The Agreement between the United States of America, the United Mexican States and Canada, commonly known as the United States-Mexico-Canada Agreement (USMCA), is a free trade agreement between Canada, Mexico and the United States to succeed NAFTA.    The agreement was referred to as “NAFTA 2.0″ or “New NAFTA” because many nafta provisions were included and its amendments were considered largely incremented. On July 1, 2020, the USMCA came into effect in all member states. To view the full text of the agreement between the United States, Mexico and Canada, click here. The provisions of the agreement cover a wide range of agricultural products, homelessness, manufactured goods, working conditions, digital trade and others. Among the most important aspects of the agreement are better access for U.S. dairy farmers to the Canadian market, guidelines for a greater proportion of automobiles produced in the three countries instead of being imported from other countries, and the maintenance of the dispute settlement system, similar to that contained in NAFTA.   As expected, the USMCA was signed by all three sides at the G20 summit in Buenos Aires on November 30, 2018.   Disputes over labour rights, steel and aluminum prevented the ratification of this version of the agreement.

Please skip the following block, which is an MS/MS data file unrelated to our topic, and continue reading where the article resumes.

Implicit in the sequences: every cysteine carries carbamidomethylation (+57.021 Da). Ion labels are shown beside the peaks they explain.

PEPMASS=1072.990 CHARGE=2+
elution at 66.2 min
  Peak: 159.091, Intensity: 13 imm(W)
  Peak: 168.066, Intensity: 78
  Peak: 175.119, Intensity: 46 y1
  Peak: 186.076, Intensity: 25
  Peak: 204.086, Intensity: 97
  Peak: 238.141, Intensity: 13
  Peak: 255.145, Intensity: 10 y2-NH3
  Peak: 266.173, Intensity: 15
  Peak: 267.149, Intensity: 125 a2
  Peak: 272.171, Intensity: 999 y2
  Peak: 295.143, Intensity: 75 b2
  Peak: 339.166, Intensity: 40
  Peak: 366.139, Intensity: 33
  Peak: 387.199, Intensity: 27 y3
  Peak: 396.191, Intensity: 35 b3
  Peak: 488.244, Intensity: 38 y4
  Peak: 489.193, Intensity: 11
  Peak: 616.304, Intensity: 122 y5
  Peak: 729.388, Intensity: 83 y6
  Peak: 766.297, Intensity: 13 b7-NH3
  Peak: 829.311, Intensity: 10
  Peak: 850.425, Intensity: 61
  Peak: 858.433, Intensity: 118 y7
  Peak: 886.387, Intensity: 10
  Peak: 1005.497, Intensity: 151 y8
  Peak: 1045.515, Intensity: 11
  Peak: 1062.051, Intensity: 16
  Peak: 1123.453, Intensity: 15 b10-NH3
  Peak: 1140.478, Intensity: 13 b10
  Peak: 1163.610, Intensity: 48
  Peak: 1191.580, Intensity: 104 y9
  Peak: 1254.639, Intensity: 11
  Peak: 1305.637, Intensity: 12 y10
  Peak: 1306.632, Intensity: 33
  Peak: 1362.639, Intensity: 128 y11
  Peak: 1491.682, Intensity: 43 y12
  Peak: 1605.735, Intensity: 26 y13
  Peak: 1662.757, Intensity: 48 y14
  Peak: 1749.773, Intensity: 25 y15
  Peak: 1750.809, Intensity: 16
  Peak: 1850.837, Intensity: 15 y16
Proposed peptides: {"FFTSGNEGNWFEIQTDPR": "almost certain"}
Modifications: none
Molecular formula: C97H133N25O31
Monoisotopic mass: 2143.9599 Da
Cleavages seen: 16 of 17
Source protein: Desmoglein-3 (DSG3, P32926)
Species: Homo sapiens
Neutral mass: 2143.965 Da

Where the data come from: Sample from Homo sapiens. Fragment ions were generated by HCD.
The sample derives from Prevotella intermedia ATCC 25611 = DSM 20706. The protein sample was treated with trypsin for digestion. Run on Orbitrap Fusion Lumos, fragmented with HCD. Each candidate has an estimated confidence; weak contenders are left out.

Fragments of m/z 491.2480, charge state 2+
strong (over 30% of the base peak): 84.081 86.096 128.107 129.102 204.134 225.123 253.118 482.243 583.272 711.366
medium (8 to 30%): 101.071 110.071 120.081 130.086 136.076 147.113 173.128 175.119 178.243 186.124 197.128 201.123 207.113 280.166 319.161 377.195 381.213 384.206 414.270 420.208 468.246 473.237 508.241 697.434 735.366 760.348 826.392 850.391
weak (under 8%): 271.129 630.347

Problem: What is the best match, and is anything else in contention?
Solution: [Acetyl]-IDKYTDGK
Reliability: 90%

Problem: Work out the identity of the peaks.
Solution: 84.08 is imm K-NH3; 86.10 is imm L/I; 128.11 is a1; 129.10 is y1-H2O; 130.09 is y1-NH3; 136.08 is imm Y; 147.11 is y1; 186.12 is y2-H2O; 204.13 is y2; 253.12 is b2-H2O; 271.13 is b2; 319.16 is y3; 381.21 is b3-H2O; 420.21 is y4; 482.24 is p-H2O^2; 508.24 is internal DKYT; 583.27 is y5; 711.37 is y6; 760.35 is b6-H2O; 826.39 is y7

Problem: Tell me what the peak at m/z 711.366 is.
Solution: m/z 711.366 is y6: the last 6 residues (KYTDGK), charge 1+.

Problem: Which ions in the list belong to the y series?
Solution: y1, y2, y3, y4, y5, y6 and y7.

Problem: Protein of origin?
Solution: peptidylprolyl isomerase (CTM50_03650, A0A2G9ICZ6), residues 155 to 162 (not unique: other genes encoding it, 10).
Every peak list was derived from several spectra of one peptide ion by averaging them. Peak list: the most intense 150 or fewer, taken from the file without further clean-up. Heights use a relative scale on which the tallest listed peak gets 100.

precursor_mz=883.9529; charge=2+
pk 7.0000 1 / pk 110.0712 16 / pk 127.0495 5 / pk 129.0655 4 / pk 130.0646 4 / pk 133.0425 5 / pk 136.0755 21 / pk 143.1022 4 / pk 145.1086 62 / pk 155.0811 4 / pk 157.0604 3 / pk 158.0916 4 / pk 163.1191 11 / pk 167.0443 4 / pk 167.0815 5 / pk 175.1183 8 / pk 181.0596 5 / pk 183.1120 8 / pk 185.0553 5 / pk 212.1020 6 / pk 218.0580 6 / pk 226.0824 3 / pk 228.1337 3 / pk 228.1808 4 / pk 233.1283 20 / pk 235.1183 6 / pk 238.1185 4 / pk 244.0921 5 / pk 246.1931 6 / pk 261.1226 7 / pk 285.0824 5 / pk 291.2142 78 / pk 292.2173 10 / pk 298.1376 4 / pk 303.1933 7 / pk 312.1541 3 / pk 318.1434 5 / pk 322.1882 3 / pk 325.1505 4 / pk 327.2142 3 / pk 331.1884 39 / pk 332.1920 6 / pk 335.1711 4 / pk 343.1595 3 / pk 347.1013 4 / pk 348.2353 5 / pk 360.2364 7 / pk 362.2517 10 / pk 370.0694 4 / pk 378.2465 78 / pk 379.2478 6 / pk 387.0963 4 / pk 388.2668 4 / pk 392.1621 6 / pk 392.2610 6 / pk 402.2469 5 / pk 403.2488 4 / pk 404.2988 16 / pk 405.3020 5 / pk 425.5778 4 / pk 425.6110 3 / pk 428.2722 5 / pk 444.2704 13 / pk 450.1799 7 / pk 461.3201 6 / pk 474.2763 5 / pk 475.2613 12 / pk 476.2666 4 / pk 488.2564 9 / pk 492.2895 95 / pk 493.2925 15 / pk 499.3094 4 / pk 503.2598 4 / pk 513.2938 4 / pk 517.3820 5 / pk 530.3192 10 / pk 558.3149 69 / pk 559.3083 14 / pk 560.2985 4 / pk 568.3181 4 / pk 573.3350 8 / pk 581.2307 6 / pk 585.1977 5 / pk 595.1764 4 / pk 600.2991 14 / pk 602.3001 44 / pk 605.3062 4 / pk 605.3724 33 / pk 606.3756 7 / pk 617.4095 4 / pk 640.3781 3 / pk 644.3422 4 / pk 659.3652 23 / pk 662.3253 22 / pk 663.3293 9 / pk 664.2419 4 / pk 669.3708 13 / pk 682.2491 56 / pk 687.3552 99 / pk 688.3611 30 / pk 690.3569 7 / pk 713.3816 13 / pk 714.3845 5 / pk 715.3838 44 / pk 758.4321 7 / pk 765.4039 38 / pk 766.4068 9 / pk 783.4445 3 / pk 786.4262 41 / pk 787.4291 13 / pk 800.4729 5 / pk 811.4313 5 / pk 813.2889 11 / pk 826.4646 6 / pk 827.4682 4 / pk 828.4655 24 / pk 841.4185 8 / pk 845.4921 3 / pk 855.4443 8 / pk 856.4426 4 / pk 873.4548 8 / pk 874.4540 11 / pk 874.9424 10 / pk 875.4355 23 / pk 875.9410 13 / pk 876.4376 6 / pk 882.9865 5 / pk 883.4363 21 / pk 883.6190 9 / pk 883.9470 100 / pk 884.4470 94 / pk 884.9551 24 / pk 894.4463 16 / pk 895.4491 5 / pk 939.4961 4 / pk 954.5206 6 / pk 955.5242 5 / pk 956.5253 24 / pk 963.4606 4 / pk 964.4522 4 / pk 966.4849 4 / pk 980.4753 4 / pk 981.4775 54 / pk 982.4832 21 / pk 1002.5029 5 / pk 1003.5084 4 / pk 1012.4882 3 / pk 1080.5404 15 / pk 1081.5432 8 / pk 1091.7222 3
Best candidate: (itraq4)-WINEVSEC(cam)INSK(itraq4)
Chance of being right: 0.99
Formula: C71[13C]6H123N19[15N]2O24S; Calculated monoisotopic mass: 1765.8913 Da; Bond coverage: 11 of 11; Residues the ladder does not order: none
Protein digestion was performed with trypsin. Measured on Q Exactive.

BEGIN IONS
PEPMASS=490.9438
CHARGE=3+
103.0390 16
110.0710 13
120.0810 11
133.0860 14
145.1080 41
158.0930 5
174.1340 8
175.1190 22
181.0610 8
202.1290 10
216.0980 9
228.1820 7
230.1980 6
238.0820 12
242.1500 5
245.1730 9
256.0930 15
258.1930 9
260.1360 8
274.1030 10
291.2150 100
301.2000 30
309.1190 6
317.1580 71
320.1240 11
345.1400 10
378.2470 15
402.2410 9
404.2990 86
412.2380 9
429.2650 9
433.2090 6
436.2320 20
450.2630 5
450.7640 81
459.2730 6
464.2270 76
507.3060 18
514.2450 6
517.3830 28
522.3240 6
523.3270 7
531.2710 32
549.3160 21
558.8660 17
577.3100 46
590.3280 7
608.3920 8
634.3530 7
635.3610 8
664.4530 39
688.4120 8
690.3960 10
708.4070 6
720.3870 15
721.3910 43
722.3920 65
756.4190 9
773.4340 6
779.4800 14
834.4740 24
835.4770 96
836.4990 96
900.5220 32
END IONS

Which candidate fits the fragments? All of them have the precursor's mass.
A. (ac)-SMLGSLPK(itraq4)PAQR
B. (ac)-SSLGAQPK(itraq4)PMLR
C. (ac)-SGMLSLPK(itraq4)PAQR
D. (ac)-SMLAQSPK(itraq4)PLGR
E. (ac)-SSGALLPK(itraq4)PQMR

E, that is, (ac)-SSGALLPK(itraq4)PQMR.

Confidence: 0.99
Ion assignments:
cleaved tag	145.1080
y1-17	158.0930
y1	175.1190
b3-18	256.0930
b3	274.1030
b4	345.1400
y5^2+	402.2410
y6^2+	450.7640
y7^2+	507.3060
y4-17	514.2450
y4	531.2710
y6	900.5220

On December 10, 2019, Canada`s Deputy Prime Minister Chrystia Freeland, U.S. Trade Representative Robert Lightizer, and Mexican Under Secretary of State for North America Jesus Seade formally signed a revised agreement, ratified by all three countries on March 13, 2020. During the U.S. 2016 In the presidential election, Donald Trump`s campaign included a promise to renegotiate or cancel NAFTA if the renegotiations failed.  After his election, Trump made a number of changes that affect trade relations with other countries. The withdrawal from the Paris Agreement, the cessation of participation in the Trans-Pacific Partnership negotiations and the significant increase in tariffs with China were some of the measures he implemented and reaffirmed that he was serious in seeking changes to NAFTA.  Much of the debate about the virtues and mistakes of the USMCA is similar to the debate about all free trade agreements (SAAs), for example the nature of free trade agreements as public goods, potential violations of national sovereignty, and the role of commercial, labor, environmental, and consumer interests in shaping the language of trade agreements. . . .